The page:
Managerial Application 144

Game Theory at the FCC

One of the most successful game theory applications has been in the design of FCC auctions used to allocate electromagnetic spectrum, a highly valuable and finite public resource. In the design of the auction process, the FCC has relied on advice from top game theorists at Stanford, Yale, and other leading universities. The agency has generally adopted a standard English auction in which the winner pays what it bids, and everyone can see all bids as they are made. Game theory research shows that open auctions stimulate bidding, whereas sealed auctions foster restraint for fear of needlessly paying too much.

Although the FCC initially favored auctioning off vital spectrum licenses all at once to make it easier for bidders to assemble efficient blocs of adjoining areas, this approach entails a nightmare of complexity. Complicating the problem is the fact that bidders must be allowed some flexibility to withdraw bids when adjoining areas are sold to others. If all offers could be withdrawn easily, however, the integrity of the process would suffer. A sequential auction, where areas are put up for bid one at a time, also involves problems because it denies participants the opportunity to bid more for economically efficient blocks of service areas. Winning bidders in a sequential auction have the potential for a snowballing effect where one success leads to another, and another, and another. After considering a wide variety of options, the FCC adopted a modified sequential bidding approach.

How does it work? Consider the PCS spectrum auction, which began on December 12, 2000, and ended on January 26, 2001. After 101 rounds of bidding, 422 licenses covering 195 markets, including New York, Los Angeles, Chicago, Boston and Washington, DC, were allocated. The FCC's competitive bidding process allowed for rapid deployment and ensured that spectrum went to the highest value use. The American taxpayer also benefited when the PCS auction raised $16,857,046,150!

See: Jacquie Jordan, "Triton PCS to Acquire Excess PCS Spectrum from Ntelos," The Wall Street Journal Online, December 12, 2001 (http://online.wsj.com).

sensitivity analysis

Limited form of computer simulation that focuses on important decision variables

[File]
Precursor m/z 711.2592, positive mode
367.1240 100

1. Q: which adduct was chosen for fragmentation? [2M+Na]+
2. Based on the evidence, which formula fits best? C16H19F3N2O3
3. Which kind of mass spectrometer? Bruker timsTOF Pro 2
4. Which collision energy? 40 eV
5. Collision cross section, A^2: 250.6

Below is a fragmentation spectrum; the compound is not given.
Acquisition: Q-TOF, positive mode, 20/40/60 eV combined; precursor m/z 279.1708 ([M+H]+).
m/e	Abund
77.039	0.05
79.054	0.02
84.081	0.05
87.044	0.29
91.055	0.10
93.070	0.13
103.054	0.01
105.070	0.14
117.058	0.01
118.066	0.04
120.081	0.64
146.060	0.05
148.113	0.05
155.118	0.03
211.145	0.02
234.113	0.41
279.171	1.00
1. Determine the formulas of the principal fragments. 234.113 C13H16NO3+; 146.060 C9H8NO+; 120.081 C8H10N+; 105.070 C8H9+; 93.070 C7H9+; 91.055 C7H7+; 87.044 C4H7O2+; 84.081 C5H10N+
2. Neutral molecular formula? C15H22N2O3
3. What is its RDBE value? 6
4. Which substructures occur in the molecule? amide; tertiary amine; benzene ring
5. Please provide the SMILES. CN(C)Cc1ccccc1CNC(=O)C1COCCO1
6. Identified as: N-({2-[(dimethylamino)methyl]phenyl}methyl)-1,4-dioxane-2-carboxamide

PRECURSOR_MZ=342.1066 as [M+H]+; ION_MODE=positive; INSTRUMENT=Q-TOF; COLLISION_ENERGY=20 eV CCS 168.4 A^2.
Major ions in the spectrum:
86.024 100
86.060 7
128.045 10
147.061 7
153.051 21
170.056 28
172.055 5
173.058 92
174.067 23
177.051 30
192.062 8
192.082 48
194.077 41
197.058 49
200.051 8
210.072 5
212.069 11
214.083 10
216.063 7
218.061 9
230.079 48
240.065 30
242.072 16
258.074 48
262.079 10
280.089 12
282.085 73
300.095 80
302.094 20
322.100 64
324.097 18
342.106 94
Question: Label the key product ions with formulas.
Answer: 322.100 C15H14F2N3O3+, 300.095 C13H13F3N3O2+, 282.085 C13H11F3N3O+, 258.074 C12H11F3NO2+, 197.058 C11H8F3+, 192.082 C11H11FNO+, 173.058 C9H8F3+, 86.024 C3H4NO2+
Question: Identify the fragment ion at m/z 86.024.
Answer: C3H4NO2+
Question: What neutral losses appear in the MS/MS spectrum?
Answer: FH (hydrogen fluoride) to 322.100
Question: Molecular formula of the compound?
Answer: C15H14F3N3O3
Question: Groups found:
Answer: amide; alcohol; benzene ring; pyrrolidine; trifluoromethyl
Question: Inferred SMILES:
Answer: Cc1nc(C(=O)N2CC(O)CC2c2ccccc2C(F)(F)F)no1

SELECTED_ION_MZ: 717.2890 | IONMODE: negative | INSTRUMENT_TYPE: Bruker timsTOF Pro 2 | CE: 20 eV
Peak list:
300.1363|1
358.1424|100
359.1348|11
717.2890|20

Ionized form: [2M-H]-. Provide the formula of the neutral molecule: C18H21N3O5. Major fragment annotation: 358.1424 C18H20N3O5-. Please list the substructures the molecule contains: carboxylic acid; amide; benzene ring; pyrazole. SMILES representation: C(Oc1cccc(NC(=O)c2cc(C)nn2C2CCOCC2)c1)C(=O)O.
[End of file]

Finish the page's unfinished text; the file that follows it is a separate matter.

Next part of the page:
Instead of using complete probability distributions for each variable included in the problem, results are simulated based on best-guess estimates for each variable. Changes in the values of each variable are then considered to see the effects of such changes on project returns. Typically, returns are highly sensitive to some variables, less so to others. Attention is then focused on the variables to which profitability is most sensitive. This technique, known as sensitivity analysis, is less expensive and less time-consuming than full-scale computer simulation, but it still provides valuable insight for decision-making purposes.

Computer Simulation Example

To illustrate the computer simulation technique, consider the evaluation of a new minimill investment project by Remington Steel, Inc. The exact cost of the plant is not known, but it is expected to be about $150 million. If no difficulties arise in construction, this cost can be as low as $125 million. An unfortunate series of events such as strikes, greater than projected increases in material costs, and/or technical problems could drive the required investment outlay as high as $225 million. Revenues from the new facility depend on the growth of regional income and construction, competition, developments in the field of metallurgy, steel import quotas and tariffs, and so on. Operating costs depend on production efficiency, the cost of raw materials, and the trend in wage rates. Because sales revenues and operating costs are uncertain, annual profits are unpredictable.

Assuming that probability distributions can be developed for each major cost and revenue category, a computer program can be constructed to simulate the pattern of future events. Computer simulation randomly selects revenue and cost levels from each relevant distribution and uses this information to estimate future profits, net present values, or the rate of return on investment. This process is repeated a large number of times to identify the central tendency of projected returns and their expected values. When the computer simulation is completed, the frequency pattern and range of future returns can be plotted and analyzed. Although the expected value of future profits is of obvious interest, the range of possible outcomes is similarly important as a useful indicator of risk.

The computer simulation technique is illustrated in Figures 14.6 and 14.7. Figure 14.6 is a flow chart that shows the information flow pattern for the simulation procedure just described. Figure 14.7 illustrates the frequency distribution of rates of return generated by such a simu-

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